Taking Back the ID: Identity theft prevention analysis
Like most of his friends, Duke Winston was addicted to the Internet and all of its bells and whistles — LinkedIn, Twitter, Facebook and many other social media sites. He also searched many shopping sites for the best deals. Winston was fraud savvy and frequently checked his credit card statement to verify charges. One month he noted a few unfamiliar transactions. He called his wife to see if she had bought the suspicious items but she hadn’t. He immediately called his credit card company. The representative from the anti-fraud department asked Winston if he was a heavy Facebook user; he said he was. The rep told him he might have been a victim of a social network phishing scheme that tricked him into giving up his personally identifiable information (PII), including credit card data, to fraudsters. Winston remembered that he recently clicked on a link that took him to a Facebook screen that asked for some of his PII.
This case is fictional, but it’s representative of scammers’ latest and relatively sophisticated social network phishing scheme directed to Facebook users. This scam spoofs real FB verification web pages and steals users’ account credentials and PII including credit card information, which criminals eventually use for identity theft. Victims are left holding the bag and can spend hours cleaning up the mess.
NEW DELIVERY FOR OLD PHISHING SCHEME
Hundreds of millions of Facebook users of all ages log onto the site several times each day, and legitimate advertisers are flocking to sell their products. However, rogue marketers and hackers are hijacking user accounts and sending out spam messages to friends of user account holders to hawk their wares or scams. How do they do this? John Ochs provides the answer in his article, “Avoid Facebook Phishing Schemes,” on the Ezine Articles website.
“This is really just a new delivery method for an old phishing scheme,” Ochs writes. “Phishing happens when you enter your login credentials on a fake Facebook login page or download malicious software to your computer. This may result in messages or links being automatically sent to a large number of your friends. These messages or links are often advertisements encouraging your friends to check out videos or products.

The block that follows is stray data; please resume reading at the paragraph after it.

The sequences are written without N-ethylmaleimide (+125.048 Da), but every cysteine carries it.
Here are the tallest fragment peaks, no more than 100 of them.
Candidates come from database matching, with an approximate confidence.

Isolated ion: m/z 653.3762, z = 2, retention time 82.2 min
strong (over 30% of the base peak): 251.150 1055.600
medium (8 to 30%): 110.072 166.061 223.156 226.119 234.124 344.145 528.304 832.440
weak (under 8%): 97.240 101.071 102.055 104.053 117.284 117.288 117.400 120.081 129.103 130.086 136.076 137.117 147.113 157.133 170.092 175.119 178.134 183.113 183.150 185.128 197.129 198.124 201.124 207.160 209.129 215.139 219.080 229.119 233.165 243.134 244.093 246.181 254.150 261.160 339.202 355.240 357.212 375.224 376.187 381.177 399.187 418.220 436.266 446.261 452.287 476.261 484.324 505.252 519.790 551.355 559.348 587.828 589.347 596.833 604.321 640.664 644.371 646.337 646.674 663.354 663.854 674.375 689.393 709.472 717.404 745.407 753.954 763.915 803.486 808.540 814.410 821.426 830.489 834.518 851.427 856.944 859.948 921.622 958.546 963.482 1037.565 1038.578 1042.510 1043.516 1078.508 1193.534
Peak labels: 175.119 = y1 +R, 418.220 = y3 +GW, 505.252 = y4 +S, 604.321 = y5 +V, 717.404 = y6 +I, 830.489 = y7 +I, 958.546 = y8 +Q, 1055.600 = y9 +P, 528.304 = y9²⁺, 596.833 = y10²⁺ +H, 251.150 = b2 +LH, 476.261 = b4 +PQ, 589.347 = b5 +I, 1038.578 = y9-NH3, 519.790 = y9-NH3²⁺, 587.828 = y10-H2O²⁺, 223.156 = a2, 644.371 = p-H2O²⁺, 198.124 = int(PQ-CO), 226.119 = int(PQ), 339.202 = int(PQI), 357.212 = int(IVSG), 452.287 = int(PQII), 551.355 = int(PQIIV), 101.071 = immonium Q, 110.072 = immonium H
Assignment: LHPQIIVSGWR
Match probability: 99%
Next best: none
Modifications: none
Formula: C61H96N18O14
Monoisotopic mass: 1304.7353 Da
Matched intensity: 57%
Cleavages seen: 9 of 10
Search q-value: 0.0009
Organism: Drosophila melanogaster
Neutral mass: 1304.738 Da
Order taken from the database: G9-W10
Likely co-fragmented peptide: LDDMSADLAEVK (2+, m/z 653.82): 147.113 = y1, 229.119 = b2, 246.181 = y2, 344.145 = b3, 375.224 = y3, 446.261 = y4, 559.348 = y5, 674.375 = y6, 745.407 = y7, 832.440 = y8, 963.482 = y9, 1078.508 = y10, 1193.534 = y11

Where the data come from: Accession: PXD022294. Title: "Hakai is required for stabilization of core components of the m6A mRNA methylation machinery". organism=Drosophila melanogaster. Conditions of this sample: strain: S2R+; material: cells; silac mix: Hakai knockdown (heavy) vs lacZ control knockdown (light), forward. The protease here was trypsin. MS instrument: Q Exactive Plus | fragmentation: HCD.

“The hacker sets up a dummy Facebook profile and sends out hundreds of friend requests and waits for the requests to be accepted. Once some are accepted, they send out tricky messages via Facebook chat or by posting to the wall of their new Facebook friends,” Ochs writes.
The message may provide a link to a viral video or some other Internet meme. For example, it might read “check out this video — you would not believe” or “jump on this unbelievable offer before it’s too late.” The malicious link leads to the bogus Facebook account login screen. Then, according to Ochs, “The user assumes that they were logged out for some reason (which occasionally does occur) and re-enters their Facebook username and password. What they don’t realize is that the page did not belong to Facebook and they just gave their username and password to a hacker.
“Once the hacker has collected the user’s Facebook account credentials,” Ochs writes, “they simply log into the account, change the password and begin sending out advertisements for affiliate programs, as well as more invitations to give up your account info. This process continues to spread because people are simply not aware.” The result? Hackers collect valuable PII, which they use to steal identities.
Software architect and Microsoft expert Troy Hunt dissected a version of this FB phishing scam January 7 on troyhunt.com, in the article, “Please login to Your Facebook account: the execution of a data mining scam.”
The hacker sets up Screen shot No. 1 (below) to capture users’ FB credentials by asking them to log in by providing user names (email addresses or telephone numbers) and passwords. An astute user would have noticed that this FB web page has the domain name, “faceboourk.com.” However, most users don’t pay much attention to domain names.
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